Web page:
“I remember reading about this somewhere: ‘Since predators tend to look at their prey when they attack, direct eye-gaze can predict imminent danger,’” Dutta says. “Only I know everything I have done to look at them without their knowledge—even the binoculars have come out! Peripheral vision fails too; birds simply know when we are watching them.” The pigeons have been less self-conscious from the start, more at ease with her presence. They are happy to eat from the flowerpots and drink muddy water from plant saucers. But the crows and ravens are circumspect, not least because their beaks don’t get into the feeder.
In the early days of the lockdown, her family tried to name the sparrows but could not decide on any name—Rimo? Fairuz? “Nowadays, I can’t even identify them. There are so many,” she says. “I have managed to hand-feed a sparrow once but I wonder if it was because of intimacy or sheer hunger on the sparrow’s part.” It could not wait for the feeder to be emptied, refilled and arranged on the sill, “so it ate the grains I emptied into my palm”, Dutta says.
There’s also a squirrel that visits every day now. “It is more of a guardian—eats from the bird feeder and ensures that the pigeons don’t sit around for too long,” Dutta says. “After the sparrows, we have stopped trying to name wild animals. They are not responsive, and I don’t think I want them to be responsive either. We are only encroachers.”
Over the last year, there has certainly been a deepening of trust. These days, the birds don’t mind so much if Dutta looks on as they eat. “When I forget to refill the feeder, their chirping becomes a reminder. They are on the grilles during the refilling process and hop on to the tray the moment I retreat,” she says. “All this is very affectionately symbiotic—food in exchange for momentary companionship. We sustain each other in ways that are at once different and alike.”
What are the chances of a 40-something finding a friend in a four-year-old? During last year’s lockdown, Rekha Raghunathan was in for a surprise. Due to the restrictions, the only time she stepped out of her home was to walk the dog. And it was during one of these outings that she heard a little voice screaming at her, “Hi! What’s your name?” That was the first time she met Anita, whose mother turned out to be part of the same doggie group as Raghunathan.
“I had got into the habit of sitting on the porch of our house to sketch and journal,” says Raghunathan. “Anita would stop by for socially distanced visits in the open. She was super-sweet and precocious. Everything for her was a why.” It may have been a typical toddler’s source of constant wonder at the world but for Raghunathan, Anita’s questions became a reason to pause, think deeper about the choices she made every day.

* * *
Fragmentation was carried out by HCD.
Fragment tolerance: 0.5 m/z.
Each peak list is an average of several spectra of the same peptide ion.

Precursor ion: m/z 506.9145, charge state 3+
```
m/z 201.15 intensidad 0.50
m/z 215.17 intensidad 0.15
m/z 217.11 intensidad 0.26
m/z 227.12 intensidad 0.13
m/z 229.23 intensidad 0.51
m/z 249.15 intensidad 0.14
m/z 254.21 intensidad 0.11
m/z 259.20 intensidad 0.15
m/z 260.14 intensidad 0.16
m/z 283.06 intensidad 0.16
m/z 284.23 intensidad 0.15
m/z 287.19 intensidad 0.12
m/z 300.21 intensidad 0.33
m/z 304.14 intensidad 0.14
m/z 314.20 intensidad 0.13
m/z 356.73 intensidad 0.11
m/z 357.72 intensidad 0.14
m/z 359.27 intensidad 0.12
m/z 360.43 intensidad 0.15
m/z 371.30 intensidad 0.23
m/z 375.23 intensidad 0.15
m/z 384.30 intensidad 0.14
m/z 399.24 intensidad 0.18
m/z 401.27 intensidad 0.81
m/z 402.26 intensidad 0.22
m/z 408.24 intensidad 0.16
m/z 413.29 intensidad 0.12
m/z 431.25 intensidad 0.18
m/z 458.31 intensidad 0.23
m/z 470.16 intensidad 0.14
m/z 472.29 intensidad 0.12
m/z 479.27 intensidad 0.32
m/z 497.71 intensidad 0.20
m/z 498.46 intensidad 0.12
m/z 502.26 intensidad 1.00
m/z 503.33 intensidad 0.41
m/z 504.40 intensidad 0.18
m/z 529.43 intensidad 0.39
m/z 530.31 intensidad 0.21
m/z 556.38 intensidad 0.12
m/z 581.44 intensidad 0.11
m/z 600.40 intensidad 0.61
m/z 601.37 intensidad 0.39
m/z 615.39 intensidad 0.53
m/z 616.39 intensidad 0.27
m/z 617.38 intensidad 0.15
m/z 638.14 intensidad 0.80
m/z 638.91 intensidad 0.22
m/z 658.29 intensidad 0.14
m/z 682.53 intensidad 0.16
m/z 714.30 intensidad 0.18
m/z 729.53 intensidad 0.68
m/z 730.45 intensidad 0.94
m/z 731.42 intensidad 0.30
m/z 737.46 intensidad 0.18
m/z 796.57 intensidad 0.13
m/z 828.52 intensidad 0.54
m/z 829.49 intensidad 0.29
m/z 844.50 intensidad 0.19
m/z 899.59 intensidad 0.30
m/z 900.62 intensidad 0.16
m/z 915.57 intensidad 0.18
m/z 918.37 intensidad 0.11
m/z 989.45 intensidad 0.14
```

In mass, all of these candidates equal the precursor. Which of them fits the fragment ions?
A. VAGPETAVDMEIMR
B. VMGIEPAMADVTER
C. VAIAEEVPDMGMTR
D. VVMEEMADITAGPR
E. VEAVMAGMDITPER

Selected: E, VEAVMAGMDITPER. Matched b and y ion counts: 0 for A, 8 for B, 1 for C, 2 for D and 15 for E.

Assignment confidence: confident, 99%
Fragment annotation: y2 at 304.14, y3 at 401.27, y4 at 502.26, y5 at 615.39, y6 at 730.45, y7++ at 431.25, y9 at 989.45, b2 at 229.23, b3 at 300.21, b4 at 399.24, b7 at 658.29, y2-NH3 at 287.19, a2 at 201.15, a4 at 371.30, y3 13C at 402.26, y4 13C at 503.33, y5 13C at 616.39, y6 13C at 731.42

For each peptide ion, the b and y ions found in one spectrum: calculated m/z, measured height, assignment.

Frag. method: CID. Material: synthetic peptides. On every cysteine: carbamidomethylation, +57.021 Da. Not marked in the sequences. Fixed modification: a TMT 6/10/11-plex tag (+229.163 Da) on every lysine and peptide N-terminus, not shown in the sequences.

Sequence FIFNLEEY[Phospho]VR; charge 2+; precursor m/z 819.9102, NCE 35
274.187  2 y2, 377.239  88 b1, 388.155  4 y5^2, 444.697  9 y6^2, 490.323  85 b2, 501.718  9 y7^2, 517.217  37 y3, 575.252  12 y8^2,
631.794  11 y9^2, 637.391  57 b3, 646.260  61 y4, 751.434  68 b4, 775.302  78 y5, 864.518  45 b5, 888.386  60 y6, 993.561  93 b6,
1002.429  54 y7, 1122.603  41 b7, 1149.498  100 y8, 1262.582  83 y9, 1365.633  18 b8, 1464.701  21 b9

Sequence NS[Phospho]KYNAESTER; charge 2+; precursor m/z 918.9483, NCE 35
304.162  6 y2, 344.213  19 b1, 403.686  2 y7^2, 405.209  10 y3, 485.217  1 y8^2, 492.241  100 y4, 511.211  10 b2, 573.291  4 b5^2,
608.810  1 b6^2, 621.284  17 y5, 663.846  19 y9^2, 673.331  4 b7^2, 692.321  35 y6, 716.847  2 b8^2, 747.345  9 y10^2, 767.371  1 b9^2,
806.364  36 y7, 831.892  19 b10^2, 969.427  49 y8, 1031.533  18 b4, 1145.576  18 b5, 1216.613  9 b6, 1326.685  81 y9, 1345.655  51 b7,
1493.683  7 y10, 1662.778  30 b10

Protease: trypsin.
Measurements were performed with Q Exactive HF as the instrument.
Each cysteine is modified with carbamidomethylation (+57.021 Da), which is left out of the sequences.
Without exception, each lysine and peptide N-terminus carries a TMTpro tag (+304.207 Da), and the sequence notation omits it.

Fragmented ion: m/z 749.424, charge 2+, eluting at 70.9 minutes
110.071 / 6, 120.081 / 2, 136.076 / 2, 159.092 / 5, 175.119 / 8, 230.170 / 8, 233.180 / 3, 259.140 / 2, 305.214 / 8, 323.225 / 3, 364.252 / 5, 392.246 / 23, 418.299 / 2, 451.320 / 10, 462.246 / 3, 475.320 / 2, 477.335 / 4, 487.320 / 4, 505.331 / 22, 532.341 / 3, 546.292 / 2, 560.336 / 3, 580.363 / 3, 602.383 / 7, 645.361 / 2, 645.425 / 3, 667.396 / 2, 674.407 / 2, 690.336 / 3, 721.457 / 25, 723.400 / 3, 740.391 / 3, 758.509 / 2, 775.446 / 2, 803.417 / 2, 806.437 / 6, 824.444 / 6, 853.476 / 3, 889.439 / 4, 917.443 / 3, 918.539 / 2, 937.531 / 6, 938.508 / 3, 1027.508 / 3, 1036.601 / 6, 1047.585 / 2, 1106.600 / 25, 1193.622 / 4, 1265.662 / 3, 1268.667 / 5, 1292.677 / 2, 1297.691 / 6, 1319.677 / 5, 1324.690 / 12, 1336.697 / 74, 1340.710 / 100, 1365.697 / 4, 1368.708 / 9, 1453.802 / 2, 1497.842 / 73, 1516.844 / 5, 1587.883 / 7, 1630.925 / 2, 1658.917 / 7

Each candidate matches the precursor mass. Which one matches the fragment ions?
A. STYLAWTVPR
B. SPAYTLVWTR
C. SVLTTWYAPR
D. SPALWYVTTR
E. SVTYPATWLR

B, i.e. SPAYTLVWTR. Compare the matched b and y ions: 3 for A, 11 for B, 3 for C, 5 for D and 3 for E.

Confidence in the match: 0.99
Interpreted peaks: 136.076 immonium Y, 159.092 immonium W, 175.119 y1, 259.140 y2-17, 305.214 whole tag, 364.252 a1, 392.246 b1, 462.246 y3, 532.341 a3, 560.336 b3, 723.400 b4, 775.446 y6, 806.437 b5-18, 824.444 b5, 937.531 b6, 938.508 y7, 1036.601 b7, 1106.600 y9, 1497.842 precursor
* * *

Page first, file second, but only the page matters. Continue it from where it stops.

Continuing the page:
“I would tell Anita I have to finish some work and she would ask, ‘But why?’” Raghunathan says. “After a point, I would start wondering, yes, why indeed?” Children tend to see the world with a freshness that jaded adult minds conditioned to react in a certain way may benefit from. Sometimes, Anita drew squiggles and shapes in Raghunathan’s journal. “Why did you make the water blue? she would ask,” says Raghunathan. “She is an astute and observant child, not afraid of asking questions.”
As Anita’s visits turned into a daily ritual, Raghunathan, a mother of two herself, became friends with her parents too—their friendship continues to grow to this day. “Anita is the first kid I have chatted and spent so much time with, apart from my own,” says Raghunathan. “We think of friends as people of our age, but you just have to be open.”
The neighbourhood in Delhi where Amrita Talwar lives with her family emptied out as the lockdown firmed its grip over the city. “It grew lonely, with no sign of life on the streets,” she says. After she fell sick herself, Talwar began to spend the early hours of the day on the balcony of their home in isolation, recovering in the company of a tree that grows over it.
The foliage, within which nestled a honeybee hive, buzzed with activity. “One bee—and I am certain it is the same one—used to fly into the balcony every day,” Talwar says. Her initial reaction was to swat it away. Bees may be small but they are stubborn creatures. It wasn’t easily dissuaded. So, after a while, Talwar let the tiny fluttering creature be.
“It would sit on the water trough and drink,” she says. “Once it nearly drowned.” Talwar pulled it out using a leaf and laid it on the banister. After a few tense seconds, it fluttered, dried itself and flew off, much to her relief. Another time, a different bee (according to Talwar) wasn’t as lucky after it met with the same accident. As she laid the little creature out to dry, other bees buzzed around it. “I think they were expressing condolence,” Talwar says. As the weather grew warmer, Talwar began to spend more time indoors but her bee friend showed up every day on the windowsill: “As though it was missing our company,” she laughs.